Google is testing an AI tool to write news articles

Google is developing a new artificial intelligence (AI) tool to help journalists write their articles, in partnership with several big names in the press, the internet giant confirmed on Thursday.

The New York Times had just revealed the information, specifying to be part of the media involved, just like the Washington Post, the Wall Street Journal and other companies.

“We are in a phase of exploring ideas to potentially provide AI tools that will help journalists do their job,” a Google spokesperson said.

“These tools are not designed to – and cannot – replace the essential role journalists play in gathering and verifying information, and writing stories,” he said.

The idea is to design writing assistance features similar to those existing in Gmail or Google Docs, but specific for journalists, such as offering different titles or writing styles.

According to the New York Times, media executives have described Google’s project, dubbed “Genesis” internally, as “disturbing”.

OpenAI, the Californian start-up that created ChatGPT and another leader in so-called “generative” AI, has also recently made agreements with press organizations.

The data-intensive company needed to train its language models has thus obtained permission to use the archives of the American news agency Associated Press (AP) since 1985.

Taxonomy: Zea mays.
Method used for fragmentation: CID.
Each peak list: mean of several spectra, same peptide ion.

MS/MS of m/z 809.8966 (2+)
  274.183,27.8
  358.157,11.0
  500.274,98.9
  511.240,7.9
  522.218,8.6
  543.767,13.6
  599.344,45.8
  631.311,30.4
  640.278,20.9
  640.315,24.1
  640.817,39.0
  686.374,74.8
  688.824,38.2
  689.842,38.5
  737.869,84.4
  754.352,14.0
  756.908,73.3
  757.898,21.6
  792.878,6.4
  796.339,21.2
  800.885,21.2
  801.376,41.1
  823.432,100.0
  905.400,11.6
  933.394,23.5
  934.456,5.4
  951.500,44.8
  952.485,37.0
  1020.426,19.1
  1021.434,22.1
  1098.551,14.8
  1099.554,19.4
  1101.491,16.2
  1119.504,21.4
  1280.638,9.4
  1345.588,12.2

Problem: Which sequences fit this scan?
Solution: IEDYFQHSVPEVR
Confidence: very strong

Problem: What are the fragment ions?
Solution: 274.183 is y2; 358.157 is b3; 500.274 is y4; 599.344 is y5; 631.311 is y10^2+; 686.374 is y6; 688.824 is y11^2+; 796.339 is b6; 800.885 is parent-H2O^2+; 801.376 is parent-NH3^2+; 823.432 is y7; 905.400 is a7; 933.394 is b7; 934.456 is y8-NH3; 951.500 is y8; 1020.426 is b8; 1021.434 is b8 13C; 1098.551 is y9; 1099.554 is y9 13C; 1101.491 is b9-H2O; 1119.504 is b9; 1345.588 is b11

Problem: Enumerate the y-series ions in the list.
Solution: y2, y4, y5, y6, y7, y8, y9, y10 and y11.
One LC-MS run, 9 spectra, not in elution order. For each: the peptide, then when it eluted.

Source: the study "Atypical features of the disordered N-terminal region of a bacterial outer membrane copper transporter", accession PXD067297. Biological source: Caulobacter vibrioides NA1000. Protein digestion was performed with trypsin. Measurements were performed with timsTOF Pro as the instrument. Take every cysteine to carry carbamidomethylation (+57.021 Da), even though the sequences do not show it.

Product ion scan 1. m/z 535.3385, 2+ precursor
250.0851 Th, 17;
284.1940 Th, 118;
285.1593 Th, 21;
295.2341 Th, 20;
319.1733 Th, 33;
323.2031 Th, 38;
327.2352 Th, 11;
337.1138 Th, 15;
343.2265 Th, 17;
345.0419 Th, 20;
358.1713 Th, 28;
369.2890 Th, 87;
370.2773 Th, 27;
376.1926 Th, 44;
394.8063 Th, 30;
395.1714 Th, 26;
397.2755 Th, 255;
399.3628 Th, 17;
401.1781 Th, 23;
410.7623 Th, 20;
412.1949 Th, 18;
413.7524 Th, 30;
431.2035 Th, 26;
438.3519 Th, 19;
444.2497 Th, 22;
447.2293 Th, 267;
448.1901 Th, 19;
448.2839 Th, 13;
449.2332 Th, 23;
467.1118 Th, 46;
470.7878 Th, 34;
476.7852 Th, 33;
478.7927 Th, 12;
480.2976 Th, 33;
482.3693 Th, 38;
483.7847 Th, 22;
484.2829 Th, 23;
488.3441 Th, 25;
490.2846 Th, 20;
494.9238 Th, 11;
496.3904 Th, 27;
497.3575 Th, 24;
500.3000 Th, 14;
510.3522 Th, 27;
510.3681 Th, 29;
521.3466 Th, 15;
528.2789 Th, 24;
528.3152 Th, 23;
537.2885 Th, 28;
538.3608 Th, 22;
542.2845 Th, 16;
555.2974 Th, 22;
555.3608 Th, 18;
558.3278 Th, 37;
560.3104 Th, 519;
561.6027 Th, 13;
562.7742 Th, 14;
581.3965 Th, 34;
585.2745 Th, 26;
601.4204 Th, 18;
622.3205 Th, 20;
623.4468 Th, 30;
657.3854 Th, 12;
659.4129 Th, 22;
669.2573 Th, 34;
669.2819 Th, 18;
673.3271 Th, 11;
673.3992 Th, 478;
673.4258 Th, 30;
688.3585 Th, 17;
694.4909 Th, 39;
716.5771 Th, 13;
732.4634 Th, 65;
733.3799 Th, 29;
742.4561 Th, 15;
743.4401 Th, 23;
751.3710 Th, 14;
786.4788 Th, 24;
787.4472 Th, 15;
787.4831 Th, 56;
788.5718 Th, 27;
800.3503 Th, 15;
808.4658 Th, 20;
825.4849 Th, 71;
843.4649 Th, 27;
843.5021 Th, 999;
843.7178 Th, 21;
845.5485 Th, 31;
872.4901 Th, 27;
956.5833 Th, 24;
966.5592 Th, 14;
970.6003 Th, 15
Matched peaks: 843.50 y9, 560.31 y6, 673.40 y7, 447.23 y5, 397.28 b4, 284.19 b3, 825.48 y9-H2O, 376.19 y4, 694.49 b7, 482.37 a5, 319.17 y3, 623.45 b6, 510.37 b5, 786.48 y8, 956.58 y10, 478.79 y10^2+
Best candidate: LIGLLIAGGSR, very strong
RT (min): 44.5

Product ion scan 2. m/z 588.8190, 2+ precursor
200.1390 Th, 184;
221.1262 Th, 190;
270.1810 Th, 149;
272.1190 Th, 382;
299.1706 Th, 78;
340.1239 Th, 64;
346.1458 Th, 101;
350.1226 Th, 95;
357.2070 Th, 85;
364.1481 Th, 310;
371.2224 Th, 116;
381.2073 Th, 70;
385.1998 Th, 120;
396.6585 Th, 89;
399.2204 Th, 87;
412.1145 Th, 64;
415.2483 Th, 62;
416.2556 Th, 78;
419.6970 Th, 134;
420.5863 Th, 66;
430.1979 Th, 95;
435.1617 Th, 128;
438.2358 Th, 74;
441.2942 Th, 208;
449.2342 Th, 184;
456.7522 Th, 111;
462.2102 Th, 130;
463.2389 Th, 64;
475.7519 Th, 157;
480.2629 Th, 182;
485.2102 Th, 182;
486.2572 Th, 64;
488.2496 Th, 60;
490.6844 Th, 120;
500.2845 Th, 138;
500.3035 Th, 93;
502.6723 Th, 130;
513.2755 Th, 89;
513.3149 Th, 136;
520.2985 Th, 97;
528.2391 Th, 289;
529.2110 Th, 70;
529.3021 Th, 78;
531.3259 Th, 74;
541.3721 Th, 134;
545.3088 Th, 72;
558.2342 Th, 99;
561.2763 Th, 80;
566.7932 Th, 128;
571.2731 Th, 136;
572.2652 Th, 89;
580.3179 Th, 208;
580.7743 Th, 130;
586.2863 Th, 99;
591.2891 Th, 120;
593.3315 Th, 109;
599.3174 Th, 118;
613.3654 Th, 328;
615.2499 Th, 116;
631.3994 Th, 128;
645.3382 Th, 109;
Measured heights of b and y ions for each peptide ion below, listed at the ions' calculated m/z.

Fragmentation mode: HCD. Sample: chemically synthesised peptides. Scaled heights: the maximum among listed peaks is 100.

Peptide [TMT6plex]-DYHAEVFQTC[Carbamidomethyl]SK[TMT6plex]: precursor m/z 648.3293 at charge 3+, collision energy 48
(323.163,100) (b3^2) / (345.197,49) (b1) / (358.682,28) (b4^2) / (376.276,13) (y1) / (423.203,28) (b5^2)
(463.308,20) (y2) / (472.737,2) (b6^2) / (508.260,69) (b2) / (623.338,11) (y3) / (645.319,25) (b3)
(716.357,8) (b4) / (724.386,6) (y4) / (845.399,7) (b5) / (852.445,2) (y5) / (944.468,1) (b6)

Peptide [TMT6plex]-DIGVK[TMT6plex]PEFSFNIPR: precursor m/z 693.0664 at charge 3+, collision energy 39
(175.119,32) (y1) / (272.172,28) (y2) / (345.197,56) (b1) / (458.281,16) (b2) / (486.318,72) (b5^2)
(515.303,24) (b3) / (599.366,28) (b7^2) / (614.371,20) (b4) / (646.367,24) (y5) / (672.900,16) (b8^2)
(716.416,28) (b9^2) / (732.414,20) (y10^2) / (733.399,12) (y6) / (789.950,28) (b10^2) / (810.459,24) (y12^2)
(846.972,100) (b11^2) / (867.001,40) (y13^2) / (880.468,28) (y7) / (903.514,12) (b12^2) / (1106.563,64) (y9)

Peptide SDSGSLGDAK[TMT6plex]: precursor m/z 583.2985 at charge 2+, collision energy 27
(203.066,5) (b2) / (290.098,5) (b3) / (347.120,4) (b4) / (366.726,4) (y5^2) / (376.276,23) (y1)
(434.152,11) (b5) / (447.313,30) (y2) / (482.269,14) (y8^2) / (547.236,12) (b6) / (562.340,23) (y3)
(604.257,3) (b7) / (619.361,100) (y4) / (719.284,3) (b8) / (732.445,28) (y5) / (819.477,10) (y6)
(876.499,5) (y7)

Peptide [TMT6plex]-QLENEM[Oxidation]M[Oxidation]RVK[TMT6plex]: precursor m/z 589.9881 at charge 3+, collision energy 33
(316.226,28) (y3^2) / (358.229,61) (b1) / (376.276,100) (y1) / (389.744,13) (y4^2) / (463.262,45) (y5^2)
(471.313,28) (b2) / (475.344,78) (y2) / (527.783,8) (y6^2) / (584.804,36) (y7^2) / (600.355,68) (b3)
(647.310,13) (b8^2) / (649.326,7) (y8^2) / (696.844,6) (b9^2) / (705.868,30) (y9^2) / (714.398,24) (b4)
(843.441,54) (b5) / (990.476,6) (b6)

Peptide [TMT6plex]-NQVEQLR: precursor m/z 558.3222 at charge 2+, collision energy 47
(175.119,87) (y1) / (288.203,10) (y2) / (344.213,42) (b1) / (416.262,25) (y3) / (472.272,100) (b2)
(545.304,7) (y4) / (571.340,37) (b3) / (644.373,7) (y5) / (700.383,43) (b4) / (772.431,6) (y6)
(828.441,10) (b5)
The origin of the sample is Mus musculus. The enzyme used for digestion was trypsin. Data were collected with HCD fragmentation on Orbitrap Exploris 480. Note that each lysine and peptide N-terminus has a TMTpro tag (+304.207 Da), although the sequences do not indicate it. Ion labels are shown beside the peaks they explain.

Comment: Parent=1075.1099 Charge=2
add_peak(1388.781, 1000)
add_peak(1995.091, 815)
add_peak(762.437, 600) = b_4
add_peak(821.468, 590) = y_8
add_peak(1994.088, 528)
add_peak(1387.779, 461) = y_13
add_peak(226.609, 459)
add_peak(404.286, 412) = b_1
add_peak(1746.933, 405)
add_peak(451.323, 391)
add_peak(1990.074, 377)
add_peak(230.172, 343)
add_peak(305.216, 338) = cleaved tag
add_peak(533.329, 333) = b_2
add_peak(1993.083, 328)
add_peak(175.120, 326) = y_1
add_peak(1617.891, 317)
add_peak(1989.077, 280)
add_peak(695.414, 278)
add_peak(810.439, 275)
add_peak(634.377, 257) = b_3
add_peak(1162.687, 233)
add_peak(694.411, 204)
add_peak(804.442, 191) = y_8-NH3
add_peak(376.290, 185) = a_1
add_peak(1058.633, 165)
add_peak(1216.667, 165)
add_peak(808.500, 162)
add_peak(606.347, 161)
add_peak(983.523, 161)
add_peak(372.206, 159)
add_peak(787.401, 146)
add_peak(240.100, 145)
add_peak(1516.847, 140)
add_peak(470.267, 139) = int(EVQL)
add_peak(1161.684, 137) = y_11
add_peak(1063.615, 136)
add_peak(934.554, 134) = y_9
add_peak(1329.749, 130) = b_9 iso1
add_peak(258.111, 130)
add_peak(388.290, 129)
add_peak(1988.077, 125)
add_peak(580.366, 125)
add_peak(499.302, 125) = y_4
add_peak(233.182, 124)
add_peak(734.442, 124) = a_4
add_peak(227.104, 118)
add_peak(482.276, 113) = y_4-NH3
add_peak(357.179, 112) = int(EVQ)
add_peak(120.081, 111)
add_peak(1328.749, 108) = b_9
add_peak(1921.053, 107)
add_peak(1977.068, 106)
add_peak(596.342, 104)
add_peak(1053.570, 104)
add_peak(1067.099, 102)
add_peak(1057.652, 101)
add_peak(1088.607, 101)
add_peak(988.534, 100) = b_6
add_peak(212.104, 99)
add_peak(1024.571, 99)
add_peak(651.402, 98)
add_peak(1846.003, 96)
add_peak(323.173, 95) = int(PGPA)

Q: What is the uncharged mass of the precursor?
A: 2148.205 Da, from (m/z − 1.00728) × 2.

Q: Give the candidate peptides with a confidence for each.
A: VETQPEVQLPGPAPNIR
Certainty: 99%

In exchange, AP will have access “to OpenAI’s technology and expertise,” the two companies detailed in a statement last week.

OpenAI will also give $5 million to the American Journalism Project, an organization that supports many local media, and up to $5 million in credits to use its programming interface (API) to help journalists integrate AI tools into their production.

The phenomenal success of generative AI, capable of generating all kinds of text or images on a simple request in everyday language, is causing a lot of concern among content creators (artists, authors, journalists, etc.).

Several complaints have been filed against the companies concerned (including OpenAI).

Professionals accuse them of having used their content without consent or remuneration to feed their computer programs.

They also fear that this software will eventually become capable of replacing them.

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